Also from this week's New Yorker, by Anthony Gottlieb. It's basically a critique of “God Is Not Great: How Religion Poisons Everything,” by Christopher Hitchens. It also touches on, inter alia, “The End of Faith” and “Letter to a Christian Nation,” by Sam Harris, “Breaking the Spell: Religion as a Natural Phenomenon,” by Daniel Dennett, and “The God Delusion,” by Richard Dawkins.
Great portents and disasters turn some minds to God and others away from him. When an unusually bright and long-tailed comet was tracked through the sky in the last two months of 1680, posters and sermons called on Christians to repent. A hen in Rome seemed to confirm that the Day of Judgment was near. On December 2nd, it made an extraordinarily loud cackle and produced an exceptionally large egg, on which could be seen a likeness of the comet, or so it was said. This added to the religious panic. But the comet also sparked a small triumph for rationalism. In the next few years, as Armageddon somehow failed to arrive, a stream of pamphlets across Europe and America argued that heavenly displays were purely natural phenomena. The skeptics won the day. From the eighteenth century onward, no respectable intellectual saw comets as direct messages from God—though there were still some fears that one might eventually hit the earth.
The felling of the World Trade Center in New York, on September 11, 2001, brought its share of religion. Two populist preachers, Pat Robertson and Jerry Falwell, called it divine punishment[*] (though both quickly withdrew their remarks), and not only the bereaved prayed for help. But September 11th and its aftershocks in Bali, Madrid, London, and elsewhere are more notable for causing an outbreak of militant atheism, at least on bookshelves. The terrorist attacks were carried out in the name of Islam, and they have been taken, by a string of best-selling books, to illustrate the fatal dangers of all religious faith. . . .
Bertrand Russell, who had a prodigious knowledge of history and a crisp wit, claimed in 1930 that he could think of only two useful contributions that religion had made to civilization. It had helped fix the calendar, and it had made Egyptian priests observe eclipses carefully enough to predict them. He could at least have added Bach’s St. Matthew Passion and more than a few paintings; but perhaps the legacy of religion is too large a conundrum to be argued either way. The history of the West has been so closely interwoven with the history of religious institutions and ideas that it is hard to be confident about what life would have been like without them. One of Kingsley Amis’s lesser-known novels, “The Alteration,” tried to envisage an alternative course for modern history in which the Reformation never happened, science is a dirty word, and in 1976 most of the planet is ruled by a Machiavellian Pope from Yorkshire. In this world, Jean-Paul Sartre is a Jesuit and the central mosaic in Britain’s main cathedral is by David Hockney. That piece of fancy is dizzying enough on its own. But imagine attempting such a thought experiment in the contrary fashion, and rolling it back several thousand years to reveal a world with no churches, mosques, or temples. The idea that people would have been nicer to one another if they had never got religion, as Hitchens, Dawkins, and Harris seem to think, is a strange position for an atheist to take. For if man is wicked enough to have invented religion for himself he is surely wicked enough to have found alternative ways of making mischief. . . .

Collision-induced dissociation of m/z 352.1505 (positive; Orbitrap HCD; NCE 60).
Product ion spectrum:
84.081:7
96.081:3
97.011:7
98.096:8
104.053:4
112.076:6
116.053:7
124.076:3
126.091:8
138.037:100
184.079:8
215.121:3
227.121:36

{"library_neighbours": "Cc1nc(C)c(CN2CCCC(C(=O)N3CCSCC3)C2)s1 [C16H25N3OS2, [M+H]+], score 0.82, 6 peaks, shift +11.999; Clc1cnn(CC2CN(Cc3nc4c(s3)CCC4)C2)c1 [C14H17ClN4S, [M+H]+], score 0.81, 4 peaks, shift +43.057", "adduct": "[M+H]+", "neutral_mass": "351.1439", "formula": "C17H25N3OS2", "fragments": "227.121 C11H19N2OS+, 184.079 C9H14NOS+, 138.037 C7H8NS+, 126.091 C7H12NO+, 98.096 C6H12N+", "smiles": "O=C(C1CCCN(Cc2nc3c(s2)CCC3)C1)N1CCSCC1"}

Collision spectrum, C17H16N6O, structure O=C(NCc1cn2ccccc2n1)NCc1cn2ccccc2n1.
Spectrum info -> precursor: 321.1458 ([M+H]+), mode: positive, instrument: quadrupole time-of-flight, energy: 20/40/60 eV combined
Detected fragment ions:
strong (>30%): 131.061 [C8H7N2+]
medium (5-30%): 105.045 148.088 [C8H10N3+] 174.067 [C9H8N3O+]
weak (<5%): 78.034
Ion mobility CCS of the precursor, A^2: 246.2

I have to agree with the Scottish philosopher and historian David Hume (1711-1776), who "had a horror of zealotry," religious or otherwise.
In Paris, meanwhile, a number of thinkers began to profess atheism openly. They were the first influential group to do so, and included Denis Diderot, the co-editor of the Enlightenment’s great Encyclopédie, and Baron D’Holbach, who hosted a salon of freethinkers. Hume visited them, and made several friends there; they presented him with a large gold medal. But the philosophes were too dogmatic for Hume’s taste. To Hume’s like-minded friend the historian Edward Gibbon [who wrote The History of the Decline and Fall of the Roman Empire], they suffered from “intolerant zeal.” Still, they represented a historical vanguard: explicit attacks on religion as a whole poured forth within the next hundred years. . . .
* After the September 11, 2001 attacks, Falwell said on the 700 Club, "I really believe that the pagans, and the abortionists, and the feminists, and the gays and the lesbians who are actively trying to make that an alternative lifestyle, the ACLU, People For the American Way, all of them who have tried to secularize America. I point the finger in their face and say 'you helped this happen.'" (Wikipedia)